Why do consumers buy?

Font Size
Jose Luis C. Legaspi

The View From Taft

I love rock and roll. As Mick Jagger and Keith Richards of the Rolling Stones wrote, “I can’t get no satisfaction, I can’t get no satisfaction. ’Cause I try and I try…” The Rolling Stones probably contributed to making Abraham Maslow’s hierarchy of needs popular.

A lot of marketing research has been devoted to answering the million-dollar question: “Why do consumers buy what they buy?” Most economists argue that consumers are economic buyers; that is, they compare choices to get the greatest satisfaction from their purchases. Whether they are people or organizations, economic buyers want more value for their time and money. Thus, marketing managers must understand their needs and find new ways to meet them.

A big challenge for marketing professionals is to understand that consumers decide on their wants and needs based on other variables besides economic influence. These are psychological variables (motivation, learning, attitude, and culture), social influences (family, social class, and reference groups), and purchase situations (purchase reasons, time, and environment).

A great marketer can turn any want into a need.

Everyone is motivated by needs and wants. Needs are the basic motivating forces that shape decision making. Wants are learned needs. In my basic marketing classes, we analyze needs and wants. When I was in graduate school, we were trained to use frameworks. I vividly remember my strategic management professor passionately correcting us during our presentations for not using frameworks.

Psychologists often argue that a person may have several reasons for buying. In basic marketing, one framework we use to understand needs and wants is Maslow’s five-level hierarchy of needs. Maslow suggested that physiological needs are at the bottom and self-actualization needs are at the top. In his 1943 paper titled “A Theory of Human Motivation,” he wrote:

“It is quite true that man lives by bread alone — when there is no bread. But what happens to man’s desires when there is plenty of bread and when his belly is chronically filled?

“At once other (and ‘higher’) needs emerge and these, rather than physiological hungers, dominate the organism. And when these in turn are satisfied, again new needs emerge and so on.”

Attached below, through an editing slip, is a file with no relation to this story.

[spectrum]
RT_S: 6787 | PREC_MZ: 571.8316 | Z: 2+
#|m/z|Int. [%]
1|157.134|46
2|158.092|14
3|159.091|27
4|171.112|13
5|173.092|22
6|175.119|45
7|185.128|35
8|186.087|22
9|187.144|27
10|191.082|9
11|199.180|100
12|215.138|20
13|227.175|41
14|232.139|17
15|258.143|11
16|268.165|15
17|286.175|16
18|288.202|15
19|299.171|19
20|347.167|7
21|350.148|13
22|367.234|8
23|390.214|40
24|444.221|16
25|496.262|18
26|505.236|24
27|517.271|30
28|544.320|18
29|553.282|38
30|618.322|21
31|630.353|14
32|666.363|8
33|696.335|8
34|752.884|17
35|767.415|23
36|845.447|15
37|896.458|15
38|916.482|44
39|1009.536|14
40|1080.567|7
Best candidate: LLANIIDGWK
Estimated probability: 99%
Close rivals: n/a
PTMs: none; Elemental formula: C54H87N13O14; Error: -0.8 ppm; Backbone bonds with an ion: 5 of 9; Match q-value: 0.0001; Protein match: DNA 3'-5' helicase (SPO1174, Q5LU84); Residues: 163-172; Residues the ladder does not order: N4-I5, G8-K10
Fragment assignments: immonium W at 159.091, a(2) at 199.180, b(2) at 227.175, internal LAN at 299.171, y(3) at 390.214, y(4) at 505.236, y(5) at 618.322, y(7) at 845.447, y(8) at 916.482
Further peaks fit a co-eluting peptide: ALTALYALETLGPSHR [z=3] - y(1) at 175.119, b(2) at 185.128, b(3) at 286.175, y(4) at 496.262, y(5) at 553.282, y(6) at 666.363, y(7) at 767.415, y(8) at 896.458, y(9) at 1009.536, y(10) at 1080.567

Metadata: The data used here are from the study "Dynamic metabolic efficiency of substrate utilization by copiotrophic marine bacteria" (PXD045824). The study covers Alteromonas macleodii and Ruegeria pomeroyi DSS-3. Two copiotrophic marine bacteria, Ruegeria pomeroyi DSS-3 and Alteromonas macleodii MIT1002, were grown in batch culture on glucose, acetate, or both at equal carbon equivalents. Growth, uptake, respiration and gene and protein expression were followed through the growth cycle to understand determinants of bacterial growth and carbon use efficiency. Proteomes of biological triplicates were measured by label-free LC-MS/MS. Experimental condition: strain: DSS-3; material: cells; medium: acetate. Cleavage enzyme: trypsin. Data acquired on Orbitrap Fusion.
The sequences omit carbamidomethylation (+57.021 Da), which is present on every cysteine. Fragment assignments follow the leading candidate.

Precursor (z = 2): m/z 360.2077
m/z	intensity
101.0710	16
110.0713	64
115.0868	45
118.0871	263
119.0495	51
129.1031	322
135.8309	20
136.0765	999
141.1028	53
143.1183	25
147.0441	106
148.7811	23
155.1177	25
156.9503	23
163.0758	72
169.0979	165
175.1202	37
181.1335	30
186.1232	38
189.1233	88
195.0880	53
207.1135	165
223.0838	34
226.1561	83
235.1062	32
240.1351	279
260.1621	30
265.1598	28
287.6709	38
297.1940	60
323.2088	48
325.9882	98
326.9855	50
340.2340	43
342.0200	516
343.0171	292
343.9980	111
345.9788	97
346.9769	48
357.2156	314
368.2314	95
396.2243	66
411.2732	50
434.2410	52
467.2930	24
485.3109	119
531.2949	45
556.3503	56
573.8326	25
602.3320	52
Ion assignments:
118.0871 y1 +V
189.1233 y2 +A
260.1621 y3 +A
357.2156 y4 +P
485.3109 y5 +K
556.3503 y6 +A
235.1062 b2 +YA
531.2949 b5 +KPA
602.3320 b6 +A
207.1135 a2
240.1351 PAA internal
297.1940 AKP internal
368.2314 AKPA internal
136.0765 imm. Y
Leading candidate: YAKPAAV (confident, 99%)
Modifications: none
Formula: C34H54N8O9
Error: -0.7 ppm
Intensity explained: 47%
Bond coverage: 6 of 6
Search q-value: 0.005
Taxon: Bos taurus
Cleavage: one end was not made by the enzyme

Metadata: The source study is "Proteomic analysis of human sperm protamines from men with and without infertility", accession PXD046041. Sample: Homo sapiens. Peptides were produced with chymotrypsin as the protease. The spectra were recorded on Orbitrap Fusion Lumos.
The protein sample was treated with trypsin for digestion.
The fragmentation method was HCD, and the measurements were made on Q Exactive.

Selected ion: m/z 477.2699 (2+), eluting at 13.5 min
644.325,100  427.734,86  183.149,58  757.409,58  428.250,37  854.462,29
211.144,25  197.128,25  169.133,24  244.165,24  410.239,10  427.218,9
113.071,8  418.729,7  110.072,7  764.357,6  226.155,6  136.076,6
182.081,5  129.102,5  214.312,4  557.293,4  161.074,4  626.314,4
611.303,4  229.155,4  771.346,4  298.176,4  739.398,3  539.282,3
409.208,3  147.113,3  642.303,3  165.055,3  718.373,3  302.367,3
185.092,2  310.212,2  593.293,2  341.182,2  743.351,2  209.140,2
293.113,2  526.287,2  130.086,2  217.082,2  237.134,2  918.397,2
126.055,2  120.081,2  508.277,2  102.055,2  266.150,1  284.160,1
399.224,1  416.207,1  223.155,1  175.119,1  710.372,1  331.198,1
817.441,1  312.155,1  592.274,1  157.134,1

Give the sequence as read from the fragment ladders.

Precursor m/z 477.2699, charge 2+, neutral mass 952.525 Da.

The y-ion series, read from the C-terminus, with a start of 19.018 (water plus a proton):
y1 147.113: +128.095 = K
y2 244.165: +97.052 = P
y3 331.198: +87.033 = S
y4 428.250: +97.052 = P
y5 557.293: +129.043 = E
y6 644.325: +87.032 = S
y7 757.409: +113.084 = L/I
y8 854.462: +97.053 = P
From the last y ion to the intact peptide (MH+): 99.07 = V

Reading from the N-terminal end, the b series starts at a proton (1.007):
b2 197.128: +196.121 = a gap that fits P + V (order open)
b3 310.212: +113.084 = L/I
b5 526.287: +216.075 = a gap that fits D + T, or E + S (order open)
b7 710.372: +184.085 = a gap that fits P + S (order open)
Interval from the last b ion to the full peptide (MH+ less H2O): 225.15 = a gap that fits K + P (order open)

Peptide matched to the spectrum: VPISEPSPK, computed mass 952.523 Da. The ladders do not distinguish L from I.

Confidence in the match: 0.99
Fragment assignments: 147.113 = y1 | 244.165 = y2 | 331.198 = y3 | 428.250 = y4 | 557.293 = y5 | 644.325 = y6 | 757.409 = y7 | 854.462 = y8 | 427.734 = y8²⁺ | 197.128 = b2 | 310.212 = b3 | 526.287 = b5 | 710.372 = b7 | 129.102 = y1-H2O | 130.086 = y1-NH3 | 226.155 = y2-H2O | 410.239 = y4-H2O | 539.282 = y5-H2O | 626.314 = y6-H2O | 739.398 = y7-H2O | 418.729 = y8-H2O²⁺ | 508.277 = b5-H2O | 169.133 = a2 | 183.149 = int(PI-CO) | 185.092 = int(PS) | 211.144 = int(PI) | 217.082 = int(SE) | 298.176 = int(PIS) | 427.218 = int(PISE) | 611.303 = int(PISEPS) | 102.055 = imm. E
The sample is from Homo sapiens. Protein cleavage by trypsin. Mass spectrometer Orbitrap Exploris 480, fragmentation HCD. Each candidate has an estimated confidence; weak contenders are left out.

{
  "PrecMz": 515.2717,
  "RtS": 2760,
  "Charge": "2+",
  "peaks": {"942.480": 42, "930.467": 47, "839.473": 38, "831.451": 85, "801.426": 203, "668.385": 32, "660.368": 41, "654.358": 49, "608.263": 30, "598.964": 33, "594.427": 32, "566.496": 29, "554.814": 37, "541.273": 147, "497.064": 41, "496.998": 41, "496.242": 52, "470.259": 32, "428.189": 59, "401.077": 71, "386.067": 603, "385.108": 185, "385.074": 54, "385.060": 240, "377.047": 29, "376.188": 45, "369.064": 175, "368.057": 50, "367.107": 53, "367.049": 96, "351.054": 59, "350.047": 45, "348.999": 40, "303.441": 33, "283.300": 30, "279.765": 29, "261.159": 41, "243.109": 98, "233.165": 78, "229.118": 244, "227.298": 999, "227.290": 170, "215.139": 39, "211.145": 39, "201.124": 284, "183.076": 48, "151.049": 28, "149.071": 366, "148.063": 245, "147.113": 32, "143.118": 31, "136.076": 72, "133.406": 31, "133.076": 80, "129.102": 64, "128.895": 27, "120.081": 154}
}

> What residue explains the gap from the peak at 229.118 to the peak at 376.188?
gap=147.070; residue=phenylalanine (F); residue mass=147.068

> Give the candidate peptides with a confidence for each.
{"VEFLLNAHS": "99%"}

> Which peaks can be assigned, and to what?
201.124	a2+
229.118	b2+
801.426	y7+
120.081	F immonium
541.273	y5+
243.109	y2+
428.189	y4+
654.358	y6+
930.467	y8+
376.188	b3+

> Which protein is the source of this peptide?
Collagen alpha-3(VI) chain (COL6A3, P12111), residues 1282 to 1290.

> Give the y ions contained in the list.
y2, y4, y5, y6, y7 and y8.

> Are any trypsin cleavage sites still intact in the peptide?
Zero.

Physiological needs are concerned with survival food, water, sleep, and sex. Safety needs are concerned with protection and physical safety, and involve health, financial security, and exercise. Social needs include love, friendship, acceptance, and concern for others. Self-esteem needs are concerned with fun, accomplishments, respect, freedom, and relaxation. Self-actualization includes passions, creativity, morality, lack of prejudice, and acceptance of facts.

When I teach marketing topics on needs and wants, I identify types of goods with Maslow’s framework.

Physiological or basic goods are day-to-day consumer convenience goods. These are our staples and impulse items, the goods we buy without laboring over whether or not to buy them: rice on our dinner table, our education, and cellphone load.

Safety needs are unsought goods; these are goods that we will need in the future. Common examples are life insurance, fire extinguishers, gym memberships, and tombstones.

Social needs are things we spend more time thinking about before purchasing them. Any item or activity that will provide an identity, acceptance, or give us friends and love meets a social need. Examples are joining fraternities and sororities, being actively involved in social networking sites, and attending concerts and speed-dating events.

Personal needs or self-esteem goods can be specialty goods and luxury items things that we crave and go out of our way to obtain. Most often, they are non-essential but highly desired. Examples can be philanthropy activities, jewelry, travel, signature goods, bespoke items, and gadgets.

The topmost level in the hierarchy is the need for self-actualization. In my opinion, no product falls under this category. No good is enough to forever satisfy a consumer.

I read somewhere that the birth of a baby is self-actualizing for a husband and a wife because they become parents. My beautiful wife Jen is four months pregnant with our first child. Our baby’s birth will be the start of a different rock ’n’ roll. I should know by late August if the occasion will indeed satisfy my need for self-actualization.


Jose Luis C. Legaspi is a part-time professorial lecturer at the Marketing and Advertising Management Department of the Ramon V. Del Rosario College of Business of De La Salle University.